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Leucomalachite green is a persistent and prevalent metabolite of malachite green, a triphenylmethane dye that has been used widely as an antifungal agent in the fish industry. Concern over the use of malachite green is due to the potential for consumer exposure, evidence suggestive of tumor promotion in rodent liver, and suspicion of carcinogenicity based on structure-activity relationships. Our previous study indicated that feeding rodents malachite or leucomalachite green resulted in a dose-related increase in liver DNA adducts, and that, in general, exposure to leucomalachite green caused an increase in the number and severity of changes greater than was observed following exposure to malachite green.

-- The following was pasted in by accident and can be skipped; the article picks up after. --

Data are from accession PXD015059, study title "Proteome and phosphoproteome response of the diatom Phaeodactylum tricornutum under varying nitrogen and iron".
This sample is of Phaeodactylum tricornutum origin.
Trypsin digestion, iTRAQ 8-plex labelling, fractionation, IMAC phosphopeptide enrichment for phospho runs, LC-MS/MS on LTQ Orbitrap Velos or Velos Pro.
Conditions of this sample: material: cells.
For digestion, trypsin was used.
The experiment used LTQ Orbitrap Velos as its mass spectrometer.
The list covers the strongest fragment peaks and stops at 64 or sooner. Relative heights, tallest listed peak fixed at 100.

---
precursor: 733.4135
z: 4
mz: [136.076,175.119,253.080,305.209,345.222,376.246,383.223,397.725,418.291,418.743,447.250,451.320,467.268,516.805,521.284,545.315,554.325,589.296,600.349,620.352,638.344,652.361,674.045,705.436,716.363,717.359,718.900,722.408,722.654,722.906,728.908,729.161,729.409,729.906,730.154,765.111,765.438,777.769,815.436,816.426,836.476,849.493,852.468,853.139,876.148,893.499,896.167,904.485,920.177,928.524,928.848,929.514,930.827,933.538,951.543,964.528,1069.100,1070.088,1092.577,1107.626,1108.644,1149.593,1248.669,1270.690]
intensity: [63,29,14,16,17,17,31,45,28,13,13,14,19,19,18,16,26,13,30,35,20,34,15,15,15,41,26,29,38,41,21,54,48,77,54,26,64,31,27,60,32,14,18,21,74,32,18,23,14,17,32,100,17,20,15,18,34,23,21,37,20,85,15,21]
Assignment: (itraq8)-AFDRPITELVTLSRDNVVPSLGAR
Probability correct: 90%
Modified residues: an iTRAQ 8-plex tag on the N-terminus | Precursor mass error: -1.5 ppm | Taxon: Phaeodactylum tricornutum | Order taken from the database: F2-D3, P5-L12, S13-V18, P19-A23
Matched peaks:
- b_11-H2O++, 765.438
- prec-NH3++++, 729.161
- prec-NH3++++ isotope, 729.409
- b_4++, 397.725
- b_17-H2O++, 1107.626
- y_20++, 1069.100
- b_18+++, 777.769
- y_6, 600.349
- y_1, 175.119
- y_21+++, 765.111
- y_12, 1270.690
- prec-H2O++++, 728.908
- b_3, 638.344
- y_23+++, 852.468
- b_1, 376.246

19. The COC considered the possible mechanisms by which LMG induced tumours in the liver of the female mice. It was noted that the overall tumour profile was not that which would be expected of a genotoxic carcinogen, with activity being limited to effects in the liver of the female mouse; furthermore this was mainly due to an increase in adenomas. However it was also noted that there was no evidence from the NTP studies to support any non-genotoxic mechanism. In view of this, and taking into account the views of the COM, the Committee agreed that it was not possible to discount a genotoxic mechanism for the induction of the liver tumours in female mice and it would therefore be prudent to regard LMG as a genotoxic carcinogen.